Alzheimer's Treatment Medication: First Potential New Drug To Treat Cognitive Condition In 14 Years

A new Alzheimer’s medication currently in clinical trials could be the first drug to be approved to treat this degenerative brain disease in more than 10 years, if all goes well. Unlike past drugs developed for Alzheimer’s, Intepirdine works alongside other Alzheimer’s medications, meaning results are better than from any single medication on its own, The Independent reported.

Read: Alzheimer’s Disease: Vaccine Prevents Tau Protein Buildup To Stop The Disorder In Its Tracks

Depleted levels of the chemical acetylcholine in the brain have long been noted as a possible cause of memory deterioration in such patients, The Independent reported. Many current Alzheimer’s drugs work by preventing the breakup of this chemical in the brain as a way to keep levels high. Intepirdine works alongside these drugs by also helping to promote the release of acetylcholine. Together, the two drug properties may work better than either on its own.

hospice The drug could help slow down the progress of Alzheimer's disease. Photo Courtesy of Pixabay

“Studies based on theory can be successful, but several hundred of them have failed,” Lawrence Friedhoff, chief development officer at Axovant, the company producing the drug, told The Independent. “Our trial is replicating a study that already shows statistically significant benefit in humans, so it has a much higher chance of being successful.”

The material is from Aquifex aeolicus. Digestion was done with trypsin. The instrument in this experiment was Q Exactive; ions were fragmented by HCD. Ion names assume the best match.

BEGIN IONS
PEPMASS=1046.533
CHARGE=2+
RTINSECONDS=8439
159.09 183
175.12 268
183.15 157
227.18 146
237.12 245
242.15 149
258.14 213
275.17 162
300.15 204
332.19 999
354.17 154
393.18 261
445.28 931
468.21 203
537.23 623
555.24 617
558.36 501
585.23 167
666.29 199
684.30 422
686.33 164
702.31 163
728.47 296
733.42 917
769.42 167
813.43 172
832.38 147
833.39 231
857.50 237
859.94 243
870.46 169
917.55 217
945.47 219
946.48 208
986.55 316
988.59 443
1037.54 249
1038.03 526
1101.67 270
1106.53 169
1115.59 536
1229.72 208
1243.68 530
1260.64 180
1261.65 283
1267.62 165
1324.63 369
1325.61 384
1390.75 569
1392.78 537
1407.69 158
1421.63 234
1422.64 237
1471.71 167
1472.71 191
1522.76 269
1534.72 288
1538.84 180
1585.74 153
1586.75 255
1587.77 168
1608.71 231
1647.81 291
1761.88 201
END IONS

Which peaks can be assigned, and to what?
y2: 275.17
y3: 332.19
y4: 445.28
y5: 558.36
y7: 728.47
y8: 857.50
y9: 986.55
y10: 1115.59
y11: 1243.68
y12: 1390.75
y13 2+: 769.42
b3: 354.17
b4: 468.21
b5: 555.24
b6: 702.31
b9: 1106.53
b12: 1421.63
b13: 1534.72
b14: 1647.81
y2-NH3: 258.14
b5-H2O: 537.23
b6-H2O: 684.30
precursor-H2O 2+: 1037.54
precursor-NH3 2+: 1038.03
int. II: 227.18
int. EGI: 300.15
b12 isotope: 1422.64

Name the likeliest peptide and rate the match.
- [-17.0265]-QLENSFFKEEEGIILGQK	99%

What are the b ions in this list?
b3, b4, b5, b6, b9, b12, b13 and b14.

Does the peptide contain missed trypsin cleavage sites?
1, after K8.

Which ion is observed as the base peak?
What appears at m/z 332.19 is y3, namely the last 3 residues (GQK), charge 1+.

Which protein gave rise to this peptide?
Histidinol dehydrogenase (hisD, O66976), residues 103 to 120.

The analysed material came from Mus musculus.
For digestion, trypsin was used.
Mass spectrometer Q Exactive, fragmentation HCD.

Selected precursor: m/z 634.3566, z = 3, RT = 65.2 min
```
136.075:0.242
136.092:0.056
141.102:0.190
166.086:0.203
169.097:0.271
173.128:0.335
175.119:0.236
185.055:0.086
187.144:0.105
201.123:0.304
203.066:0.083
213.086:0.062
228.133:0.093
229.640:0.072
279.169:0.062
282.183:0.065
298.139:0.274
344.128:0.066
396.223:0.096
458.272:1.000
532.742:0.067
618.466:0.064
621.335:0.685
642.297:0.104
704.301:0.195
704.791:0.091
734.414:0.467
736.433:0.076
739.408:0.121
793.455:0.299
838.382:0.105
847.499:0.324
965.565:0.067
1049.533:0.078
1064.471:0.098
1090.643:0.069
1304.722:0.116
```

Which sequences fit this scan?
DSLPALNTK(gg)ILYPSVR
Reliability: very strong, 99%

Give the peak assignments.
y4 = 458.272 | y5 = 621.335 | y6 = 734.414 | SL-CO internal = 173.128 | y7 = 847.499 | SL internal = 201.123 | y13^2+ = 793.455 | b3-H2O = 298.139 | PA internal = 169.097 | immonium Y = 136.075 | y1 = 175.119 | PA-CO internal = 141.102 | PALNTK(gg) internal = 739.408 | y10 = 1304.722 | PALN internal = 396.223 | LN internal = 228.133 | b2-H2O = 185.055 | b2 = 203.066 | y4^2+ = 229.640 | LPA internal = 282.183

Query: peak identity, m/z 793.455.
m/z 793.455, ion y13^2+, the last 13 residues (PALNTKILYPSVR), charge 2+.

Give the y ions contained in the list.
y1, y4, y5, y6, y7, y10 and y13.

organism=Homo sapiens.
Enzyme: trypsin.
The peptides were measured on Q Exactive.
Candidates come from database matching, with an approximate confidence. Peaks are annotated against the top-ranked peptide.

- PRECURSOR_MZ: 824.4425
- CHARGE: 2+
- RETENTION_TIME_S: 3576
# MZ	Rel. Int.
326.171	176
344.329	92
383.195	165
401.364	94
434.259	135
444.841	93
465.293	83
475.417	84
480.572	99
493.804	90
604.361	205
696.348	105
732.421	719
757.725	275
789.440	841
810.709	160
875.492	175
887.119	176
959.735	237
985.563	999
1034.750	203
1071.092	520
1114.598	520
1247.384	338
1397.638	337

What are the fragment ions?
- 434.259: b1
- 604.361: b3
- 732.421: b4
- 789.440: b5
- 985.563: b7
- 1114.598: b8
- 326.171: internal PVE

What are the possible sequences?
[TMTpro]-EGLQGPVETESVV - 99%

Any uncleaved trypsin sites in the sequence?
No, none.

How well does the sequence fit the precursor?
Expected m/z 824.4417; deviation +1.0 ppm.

Trials for Intepirdine have already begin in the UK and are set to conclude in the fall. Next year, the company plans to begin trials on the drug in the U.S. and Europe. Stakes are high in the eventual success of the medication; it's the only new treatment for Alzheimer's that's been submitted for approval in the next few years that could possibly work.

According to the Alzheimer’s Association, Alzheimer's disease is the most common form of dementia. It leads to cognitive and behavioral problems, and eventually will kill patients.

Many other potential Alzheimer’s medications have aimed to reduce or prevent the buildup of plaques in the brain, another suspected contributor to the disease. For example, research from Flinders University in Adelaide Australia in partnership with a ­research team at the Institute of Molecular Medicine, and University of California, Irvine announced in 2016 a potential “Alzheimer’s vaccine” that could prevent at-risk individuals from developing the condition by preventing the buildup of plaque in the brain.

However, Friedhoff suggests that the connection between Alzheimer’s and brain plaque buildup is still unclear, and it may be that plaque in the brain is a symptom rather than a cause for the disease. This may explain why many medications and vaccines aimed at targeting plaque buildup have failed to slow down or cure Alzheimer’s disease.

See Also:

Alzheimer’s Symptoms 2016: 10 Early Warning Signs Of The Disease

Alzheimer’s Disease 2016: 5 Breakthrough Discoveries For Treating Brain Disorder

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